Although, just because libertarians do not want to use government power to force social progress, it doesn’t mean libertarians shouldn’t express social values and engage in the discussion of social norms. Over time, social attitudes have changed to more tolerant ones. Tolerant in a greater way than just “I don’t mind those people” but extending to being able to share space and participation in social institutions such as entrepreneurship, leisure, and family. In the generation prior to mine this battle over tolerance was focused here in the U.S. over tensions between the African American and White populations, and in my generation it has been about tensions between homosexual and heterosexual populations. These days it’s not just that there is tolerance for African Americans and Homosexuals but widespread acceptance of their participation as business owners, as co-workers, consumers, and as part of household formation.

The struggle for tolerance and acceptance in the coming generation will have a lot to do with gender identity. We are currently witnessing controversy over how to handle bathrooms for transgender students, and physical assaults against them in photos on instagram or video on YouTube. While the transgender population has enjoyed an increase in tolerance along with homosexuals (the two populations are not the same despite often being lumped in the same category) acceptance of the transgender population still has a long way to go.

Now, tolerance and acceptance is not just about feeling good that peoples lives are a little bit better. It serves an economic and social function as well. A broader participation in economic institutions such as entrepreneurship benefits everyone, adding people to the labor force benefits everyone, but sometimes intolerance and a lack of acceptance can reduce participation in these institutions.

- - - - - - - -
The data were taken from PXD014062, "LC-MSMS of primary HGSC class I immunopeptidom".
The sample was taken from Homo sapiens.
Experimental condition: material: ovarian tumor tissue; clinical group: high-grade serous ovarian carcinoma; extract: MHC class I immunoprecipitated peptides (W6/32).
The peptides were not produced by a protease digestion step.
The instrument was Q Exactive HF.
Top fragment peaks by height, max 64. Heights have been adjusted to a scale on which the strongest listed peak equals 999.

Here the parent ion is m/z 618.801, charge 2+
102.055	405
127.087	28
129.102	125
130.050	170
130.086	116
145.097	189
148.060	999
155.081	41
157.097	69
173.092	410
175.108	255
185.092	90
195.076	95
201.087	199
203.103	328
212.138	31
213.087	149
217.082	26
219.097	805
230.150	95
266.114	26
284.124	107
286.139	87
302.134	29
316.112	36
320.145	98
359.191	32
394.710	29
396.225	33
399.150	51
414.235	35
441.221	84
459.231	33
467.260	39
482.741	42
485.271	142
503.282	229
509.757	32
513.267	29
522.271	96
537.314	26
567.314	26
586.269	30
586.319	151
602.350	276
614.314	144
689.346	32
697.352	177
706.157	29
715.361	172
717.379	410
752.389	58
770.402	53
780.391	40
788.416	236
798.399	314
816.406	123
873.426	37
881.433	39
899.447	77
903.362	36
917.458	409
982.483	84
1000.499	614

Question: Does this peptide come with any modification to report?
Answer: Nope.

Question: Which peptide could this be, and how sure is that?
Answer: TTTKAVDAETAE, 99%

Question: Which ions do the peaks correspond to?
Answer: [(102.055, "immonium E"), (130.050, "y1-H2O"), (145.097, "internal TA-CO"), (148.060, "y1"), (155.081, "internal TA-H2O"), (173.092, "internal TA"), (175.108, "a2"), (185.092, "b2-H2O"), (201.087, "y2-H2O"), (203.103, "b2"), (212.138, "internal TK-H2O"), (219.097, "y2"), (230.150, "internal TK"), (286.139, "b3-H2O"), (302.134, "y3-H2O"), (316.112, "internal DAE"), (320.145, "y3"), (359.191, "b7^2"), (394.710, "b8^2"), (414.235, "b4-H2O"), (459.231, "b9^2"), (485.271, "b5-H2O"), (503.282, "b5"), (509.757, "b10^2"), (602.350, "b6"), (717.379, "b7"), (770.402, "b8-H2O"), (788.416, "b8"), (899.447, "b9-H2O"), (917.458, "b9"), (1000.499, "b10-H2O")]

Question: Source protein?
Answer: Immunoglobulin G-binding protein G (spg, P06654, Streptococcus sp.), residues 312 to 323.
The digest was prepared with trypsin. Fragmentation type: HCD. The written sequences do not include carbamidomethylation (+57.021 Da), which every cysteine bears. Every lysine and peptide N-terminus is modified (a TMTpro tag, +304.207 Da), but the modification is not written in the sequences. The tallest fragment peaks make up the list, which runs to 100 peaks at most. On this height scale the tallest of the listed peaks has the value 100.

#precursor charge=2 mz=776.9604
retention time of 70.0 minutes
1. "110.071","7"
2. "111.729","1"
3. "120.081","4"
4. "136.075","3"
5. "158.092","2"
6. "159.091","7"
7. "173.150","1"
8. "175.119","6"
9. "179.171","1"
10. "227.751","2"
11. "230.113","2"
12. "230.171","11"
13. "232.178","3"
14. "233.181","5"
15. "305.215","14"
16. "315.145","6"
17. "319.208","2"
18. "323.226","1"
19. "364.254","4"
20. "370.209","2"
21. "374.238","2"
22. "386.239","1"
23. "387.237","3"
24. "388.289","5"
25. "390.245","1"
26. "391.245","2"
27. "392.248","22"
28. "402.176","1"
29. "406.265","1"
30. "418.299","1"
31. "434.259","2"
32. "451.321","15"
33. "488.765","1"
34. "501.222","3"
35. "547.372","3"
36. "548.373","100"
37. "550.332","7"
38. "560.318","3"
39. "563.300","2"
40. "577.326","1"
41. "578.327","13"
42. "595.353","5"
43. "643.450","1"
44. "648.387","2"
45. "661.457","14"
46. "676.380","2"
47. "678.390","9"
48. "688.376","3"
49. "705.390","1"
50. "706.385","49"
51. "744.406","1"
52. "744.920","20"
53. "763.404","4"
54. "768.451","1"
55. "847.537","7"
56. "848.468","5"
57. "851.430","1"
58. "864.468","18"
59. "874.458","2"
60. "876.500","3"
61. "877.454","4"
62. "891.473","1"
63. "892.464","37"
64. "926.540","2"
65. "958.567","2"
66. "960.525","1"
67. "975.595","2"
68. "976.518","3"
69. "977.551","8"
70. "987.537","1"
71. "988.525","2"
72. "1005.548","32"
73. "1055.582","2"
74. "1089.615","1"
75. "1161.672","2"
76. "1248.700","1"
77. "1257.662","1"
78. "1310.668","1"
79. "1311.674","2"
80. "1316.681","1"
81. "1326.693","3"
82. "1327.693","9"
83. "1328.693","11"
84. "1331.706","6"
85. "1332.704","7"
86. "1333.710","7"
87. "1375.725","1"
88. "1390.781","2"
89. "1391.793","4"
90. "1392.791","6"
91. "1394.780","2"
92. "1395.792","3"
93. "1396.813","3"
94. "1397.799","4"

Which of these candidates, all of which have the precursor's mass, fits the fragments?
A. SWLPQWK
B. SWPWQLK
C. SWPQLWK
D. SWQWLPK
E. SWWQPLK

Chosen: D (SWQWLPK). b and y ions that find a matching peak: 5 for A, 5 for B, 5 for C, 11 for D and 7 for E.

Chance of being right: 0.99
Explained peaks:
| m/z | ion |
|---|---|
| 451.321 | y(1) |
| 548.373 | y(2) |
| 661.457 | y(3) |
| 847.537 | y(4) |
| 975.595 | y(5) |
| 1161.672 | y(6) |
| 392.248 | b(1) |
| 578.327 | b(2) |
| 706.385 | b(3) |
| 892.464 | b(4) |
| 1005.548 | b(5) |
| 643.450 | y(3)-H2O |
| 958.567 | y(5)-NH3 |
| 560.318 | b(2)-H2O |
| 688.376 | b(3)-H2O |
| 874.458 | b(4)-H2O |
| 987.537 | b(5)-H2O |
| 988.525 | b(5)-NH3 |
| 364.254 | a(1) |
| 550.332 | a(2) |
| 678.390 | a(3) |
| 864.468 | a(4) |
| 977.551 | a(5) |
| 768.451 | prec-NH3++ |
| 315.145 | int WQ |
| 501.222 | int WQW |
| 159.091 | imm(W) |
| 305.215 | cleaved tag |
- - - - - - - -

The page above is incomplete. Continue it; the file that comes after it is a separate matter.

So how can libertarians improve tolerance & acceptance of Transgendered and other populations suffering intolerance at no fault of their own without the use of government force?

– Media: Shows like Cosby, Will & Grace, and other introduced these populations in a broader way not as a spectacle but as people with their own lives, challenges, and families. How about a sitcom with a transgender protagonist facing many of the same family issues we all do? The images we grow up with in our culture determine many of our sensibilities, so we should use this to our advantage. Transgender characters often do exist in media but often as a “spectacle” in roles that societies “allow” to be accepted (hairdresser, model, prostitute) but where is the transgender business owner or engineer (they do exist) in the public eye?
*The character of Sophia Burset in Orange is the new Black is by far the boldest transgender character on tv with complex family and health issues that make her interesting, although she is often found doing hair, thus keeping transgender activities in a narrow band.

– Support: Sometimes it’s just about breaking vicious cycles, many young children who open up to their parents are often cast out and forced to be runaways. Being ripped away from the support system of the family affects their ability to get educated and to later be able to participate in the traditional labor force. Fundraising and volunteering for shelters and education for runaway youth can help break the cycle.

Conclusion

While empowering government to solve social problems will often result in empowering them to create social problems, libertarians should not allow big government progressives to attempt to hold a monopoly on the fight for broader tolerance and acceptance of individuals of all types. We should come with a message not just more tolerance for a particular community, but that we want to include everyone in the greater community of individuals who can participate in social and economic institutions to all our benefit. We must make real front line efforts to advance these values through education and volunteering, and help craft the norms that make society wealthier economically and socially.